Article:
How long does heroin stay in your system?

Marie Law Alphabiolabs

By Marie Law, Head of Toxicology at AlphaBiolabs
Last reviewed: 22/03/2023

Heroin is a highly addictive Class A substance and the most commonly injected drug in the UK.

In this article, we take a closer look at heroin, why it’s addictive, how long it stays in your system, and the long-term effects of heroin use.

Table of contents
  • What happens in the body when you take drugs?
  • What is heroin?
  • What does heroin do to you?
  • Is heroin addictive?
  • How long does heroin stay in your system?
  • How long does it take for heroin to show up in a drug test?
  • What factors affect how long heroin stays in your system?
  • What are the long-term effects of heroin use?
  • What are the signs of heroin addiction?
  • How can I find out if a loved one is using heroin?

What happens in the body when you take drugs?

When a person consumes drugs, they are broken down by the liver, and a proportion of the drug and its metabolites are released into the bloodstream.

Some of the drug and its metabolites can then be detected in the body in different ways including via sweat, urine, saliva, hair and nails.

In the case of hair and nails, a proportion of the drug and its metabolites travel to the blood vessels in the scalp and nail bed.

Substances then become trapped in the hair shaft (medulla) and the keratin fibres of the nails, remaining in hair and nails as they grow, and making it possible to determine whether someone has consumed drugs, using hair and/or nail testing.

What is heroin?

Heroin, also known by the street names smack, gear and skag, is an opioid drug made from morphine, a natural substance taken from the seed pods of various opium poppy plants, which grow in southeast and southwest Asia, Mexico and Colombia.

It is usually sold as a white or brownish powder, or as a black sticky substance known as ‘black tar heroin’.

Heroin is also sometimes referred to as diacetylmorphine or diamorphine.

Although heroin and diamorphine are structurally the same, there are fundamental differences between the two. Diamorphine is a legal, strong and effective painkiller that is often used by the medical profession to relieve pain in patients after surgery, or for cancer patients.

Heroin is typically produced and distributed illegally for recreational (illegal) drug use.

Recreational drug users usually inject, snort, or smoke heroin. When smoked, the drug is heated on a surface such as tin foil, before the smoke is inhaled.

It can also be dissolved in water and then injected – this is an extremely dangerous method that has a higher risk of overdose.

What does heroin do to you?

Some people who take heroin may experience feelings of euphoria or a surge of pleasure known as a ‘rush’ or ‘high’. However, the drug can also cause feelings of anxiety and paranoia.

The side effects of heroin depend on several factors including how the drug is taken, how often it is used and the metabolism and build of the person using it.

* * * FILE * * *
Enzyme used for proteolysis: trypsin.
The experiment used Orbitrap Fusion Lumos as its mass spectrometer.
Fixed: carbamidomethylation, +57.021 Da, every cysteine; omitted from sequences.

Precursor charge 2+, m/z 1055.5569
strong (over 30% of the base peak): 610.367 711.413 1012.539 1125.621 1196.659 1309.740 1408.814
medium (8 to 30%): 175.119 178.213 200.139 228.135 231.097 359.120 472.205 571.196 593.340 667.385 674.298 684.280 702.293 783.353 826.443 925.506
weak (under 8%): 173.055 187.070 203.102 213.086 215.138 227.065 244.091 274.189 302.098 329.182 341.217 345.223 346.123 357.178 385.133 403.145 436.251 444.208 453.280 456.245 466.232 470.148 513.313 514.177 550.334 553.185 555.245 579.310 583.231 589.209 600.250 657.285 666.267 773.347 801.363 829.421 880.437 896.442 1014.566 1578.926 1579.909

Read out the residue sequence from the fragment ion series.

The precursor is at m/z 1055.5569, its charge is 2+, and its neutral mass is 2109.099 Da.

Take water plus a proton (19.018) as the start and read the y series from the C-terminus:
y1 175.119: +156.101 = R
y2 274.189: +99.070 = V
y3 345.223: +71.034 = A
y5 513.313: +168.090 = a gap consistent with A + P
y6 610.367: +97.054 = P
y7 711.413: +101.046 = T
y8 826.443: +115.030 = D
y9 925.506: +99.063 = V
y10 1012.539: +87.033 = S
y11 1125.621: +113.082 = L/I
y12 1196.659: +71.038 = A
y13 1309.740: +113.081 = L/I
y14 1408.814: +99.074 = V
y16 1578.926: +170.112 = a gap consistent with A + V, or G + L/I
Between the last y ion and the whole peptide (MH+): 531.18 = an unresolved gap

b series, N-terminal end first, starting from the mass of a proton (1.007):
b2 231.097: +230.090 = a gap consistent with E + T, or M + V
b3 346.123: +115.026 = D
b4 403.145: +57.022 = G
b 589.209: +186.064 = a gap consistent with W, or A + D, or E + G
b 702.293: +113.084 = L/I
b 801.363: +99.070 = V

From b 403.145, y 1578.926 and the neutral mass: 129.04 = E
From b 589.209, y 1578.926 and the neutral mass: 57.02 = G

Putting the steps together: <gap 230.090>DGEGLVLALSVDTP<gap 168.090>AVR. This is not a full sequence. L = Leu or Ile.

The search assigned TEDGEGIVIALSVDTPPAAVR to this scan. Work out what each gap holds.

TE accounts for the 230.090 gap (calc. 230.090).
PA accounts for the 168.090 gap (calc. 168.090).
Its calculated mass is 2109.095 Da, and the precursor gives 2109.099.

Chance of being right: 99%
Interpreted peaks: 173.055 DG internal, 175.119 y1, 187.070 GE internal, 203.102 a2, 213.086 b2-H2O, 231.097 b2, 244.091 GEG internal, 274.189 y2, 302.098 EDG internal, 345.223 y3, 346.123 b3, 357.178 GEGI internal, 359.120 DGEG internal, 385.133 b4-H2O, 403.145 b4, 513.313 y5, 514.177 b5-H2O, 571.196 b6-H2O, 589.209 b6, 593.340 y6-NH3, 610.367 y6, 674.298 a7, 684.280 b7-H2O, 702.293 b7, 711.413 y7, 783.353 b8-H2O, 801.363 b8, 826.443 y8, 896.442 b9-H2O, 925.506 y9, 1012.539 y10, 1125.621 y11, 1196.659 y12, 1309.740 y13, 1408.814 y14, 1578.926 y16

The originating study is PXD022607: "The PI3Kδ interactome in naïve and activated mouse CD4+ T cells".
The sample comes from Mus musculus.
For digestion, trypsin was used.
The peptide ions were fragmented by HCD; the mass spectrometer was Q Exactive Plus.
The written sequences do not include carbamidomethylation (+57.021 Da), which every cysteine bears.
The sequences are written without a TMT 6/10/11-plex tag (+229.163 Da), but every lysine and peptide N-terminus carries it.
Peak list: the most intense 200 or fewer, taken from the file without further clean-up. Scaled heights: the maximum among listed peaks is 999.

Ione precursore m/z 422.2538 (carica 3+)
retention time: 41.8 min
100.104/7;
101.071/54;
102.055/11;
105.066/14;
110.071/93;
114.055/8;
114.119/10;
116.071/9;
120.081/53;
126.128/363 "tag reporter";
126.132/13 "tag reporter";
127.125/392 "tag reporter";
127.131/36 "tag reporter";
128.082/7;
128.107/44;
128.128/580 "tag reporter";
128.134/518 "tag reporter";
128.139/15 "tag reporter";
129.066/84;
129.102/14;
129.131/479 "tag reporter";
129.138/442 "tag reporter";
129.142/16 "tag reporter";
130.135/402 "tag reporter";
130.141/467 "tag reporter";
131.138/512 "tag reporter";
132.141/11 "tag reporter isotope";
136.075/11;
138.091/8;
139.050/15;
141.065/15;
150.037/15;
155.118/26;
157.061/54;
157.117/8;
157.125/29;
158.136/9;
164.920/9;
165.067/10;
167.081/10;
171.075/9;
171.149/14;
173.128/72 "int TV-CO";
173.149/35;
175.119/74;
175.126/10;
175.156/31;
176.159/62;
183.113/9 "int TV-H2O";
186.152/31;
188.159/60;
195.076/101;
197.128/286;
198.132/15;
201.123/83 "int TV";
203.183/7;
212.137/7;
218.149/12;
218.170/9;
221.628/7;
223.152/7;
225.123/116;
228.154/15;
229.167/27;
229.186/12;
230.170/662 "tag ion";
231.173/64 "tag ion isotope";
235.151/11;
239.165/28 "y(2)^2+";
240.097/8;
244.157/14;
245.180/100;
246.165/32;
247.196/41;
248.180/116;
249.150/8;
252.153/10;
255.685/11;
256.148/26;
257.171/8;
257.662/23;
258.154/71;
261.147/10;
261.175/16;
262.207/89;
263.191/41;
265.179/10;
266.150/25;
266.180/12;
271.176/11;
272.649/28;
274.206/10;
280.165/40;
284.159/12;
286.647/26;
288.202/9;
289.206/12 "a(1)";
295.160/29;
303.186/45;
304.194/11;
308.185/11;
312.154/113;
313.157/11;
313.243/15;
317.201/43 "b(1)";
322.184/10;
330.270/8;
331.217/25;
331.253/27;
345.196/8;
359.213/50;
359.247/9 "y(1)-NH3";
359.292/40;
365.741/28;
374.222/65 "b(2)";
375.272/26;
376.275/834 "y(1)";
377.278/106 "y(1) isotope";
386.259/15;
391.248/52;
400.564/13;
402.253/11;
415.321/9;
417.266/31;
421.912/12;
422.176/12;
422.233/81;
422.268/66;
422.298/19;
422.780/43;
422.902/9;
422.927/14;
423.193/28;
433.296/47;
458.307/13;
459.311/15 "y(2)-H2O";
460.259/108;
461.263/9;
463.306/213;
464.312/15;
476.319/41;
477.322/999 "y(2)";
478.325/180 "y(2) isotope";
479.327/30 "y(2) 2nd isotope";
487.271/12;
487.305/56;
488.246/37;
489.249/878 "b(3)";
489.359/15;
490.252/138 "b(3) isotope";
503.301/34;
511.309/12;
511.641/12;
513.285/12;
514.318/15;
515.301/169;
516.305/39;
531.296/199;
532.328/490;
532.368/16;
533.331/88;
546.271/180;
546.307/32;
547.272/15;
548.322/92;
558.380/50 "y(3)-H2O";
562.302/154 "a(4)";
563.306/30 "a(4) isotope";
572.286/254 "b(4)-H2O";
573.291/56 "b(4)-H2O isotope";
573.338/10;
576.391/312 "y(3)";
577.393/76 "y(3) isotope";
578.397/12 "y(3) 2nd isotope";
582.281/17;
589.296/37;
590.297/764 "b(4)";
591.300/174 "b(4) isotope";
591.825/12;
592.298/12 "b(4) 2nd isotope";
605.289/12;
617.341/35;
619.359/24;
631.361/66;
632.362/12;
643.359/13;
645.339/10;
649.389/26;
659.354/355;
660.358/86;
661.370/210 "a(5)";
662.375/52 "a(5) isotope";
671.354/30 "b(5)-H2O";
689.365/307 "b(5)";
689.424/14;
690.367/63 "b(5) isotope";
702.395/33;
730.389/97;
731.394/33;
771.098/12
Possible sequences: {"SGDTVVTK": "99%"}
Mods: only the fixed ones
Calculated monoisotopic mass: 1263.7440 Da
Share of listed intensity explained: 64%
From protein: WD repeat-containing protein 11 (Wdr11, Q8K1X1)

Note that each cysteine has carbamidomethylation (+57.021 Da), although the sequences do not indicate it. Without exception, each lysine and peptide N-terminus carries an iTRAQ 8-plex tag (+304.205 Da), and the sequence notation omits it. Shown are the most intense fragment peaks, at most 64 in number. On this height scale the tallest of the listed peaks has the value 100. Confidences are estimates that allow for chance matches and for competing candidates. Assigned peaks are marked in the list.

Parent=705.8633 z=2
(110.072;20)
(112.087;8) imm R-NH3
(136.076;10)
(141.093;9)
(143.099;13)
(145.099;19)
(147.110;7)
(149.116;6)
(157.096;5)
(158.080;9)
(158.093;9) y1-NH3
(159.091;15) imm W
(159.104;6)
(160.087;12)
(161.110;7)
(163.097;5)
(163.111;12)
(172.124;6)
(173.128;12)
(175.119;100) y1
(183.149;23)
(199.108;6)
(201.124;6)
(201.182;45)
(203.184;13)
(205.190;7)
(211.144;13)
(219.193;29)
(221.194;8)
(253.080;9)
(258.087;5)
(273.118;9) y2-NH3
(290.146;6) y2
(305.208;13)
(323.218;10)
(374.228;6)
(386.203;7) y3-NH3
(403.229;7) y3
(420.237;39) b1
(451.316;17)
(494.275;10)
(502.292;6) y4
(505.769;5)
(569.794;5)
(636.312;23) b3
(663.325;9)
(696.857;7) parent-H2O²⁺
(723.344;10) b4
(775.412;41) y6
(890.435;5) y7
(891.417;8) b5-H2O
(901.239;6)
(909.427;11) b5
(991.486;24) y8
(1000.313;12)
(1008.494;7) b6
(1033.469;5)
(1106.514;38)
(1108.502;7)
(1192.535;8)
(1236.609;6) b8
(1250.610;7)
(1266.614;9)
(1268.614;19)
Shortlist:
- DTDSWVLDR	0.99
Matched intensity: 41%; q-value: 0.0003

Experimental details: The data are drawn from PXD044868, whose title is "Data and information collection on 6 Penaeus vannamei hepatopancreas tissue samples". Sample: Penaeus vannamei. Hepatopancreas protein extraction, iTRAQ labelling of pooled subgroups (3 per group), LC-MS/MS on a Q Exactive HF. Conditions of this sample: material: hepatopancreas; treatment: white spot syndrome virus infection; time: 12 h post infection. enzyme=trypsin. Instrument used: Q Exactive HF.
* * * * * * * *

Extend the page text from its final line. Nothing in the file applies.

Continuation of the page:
Some common side effects of heroin use include:

  • Drowsiness
  • Dry mouth
  • Short-term memory loss
  • Dizziness
  • Vomiting

When injected, other harmful effects include collapsed veins, infections, and blood clots.

A person who injects heroin is also at an increased risk of overdosing or contracting life-altering infections such as HIV, hepatitis B and hepatitis C. This risk is even greater among users who share needles.

Is heroin addictive?

Heroin is extremely addictive. Users often develop a tolerance for it over time, requiring them to take more of the drug more frequently, to experience the same ‘high’.

This can lead to an extremely harmful addiction or dependency.

A person who is addicted to heroin and stops using the drug abruptly can experience severe withdrawal symptoms that can begin as early as a few hours after the drug was last taken. These symptoms include:

  • Restlessness
  • Severe muscle and bone pain
  • Sleep problems
  • Diarrhoea and vomiting
  • Feeling cold with goose bumps – known as ‘going cold turkey’
  • Uncontrollable leg movements – where the phrase ‘kicking the habit’ comes from
  • Severe heroin cravings

As these symptoms can last for weeks or months, symptoms of heroin withdrawal can be very uncomfortable and distressing, leading many to return to heroin use.

How long does heroin stay in your system?

How long heroin remains in the system can depend on several factors including how the drug is ingested, how often it is used, and the metabolism and weight of the individual.

Heroin is a relatively short-acting drug. This means that although the user will feel the effects of the drug almost immediately, the parent drug itself will not stay in a person’s system for very long.

However, metabolites from heroin – substances that are formed in the body as the drug breaks down – will remain in the body for much longer.

Once injected or smoked, heroin rapidly converts to the metabolite 6-monoacetylmorphine (6-MAM) in the body and then more slowly into morphine.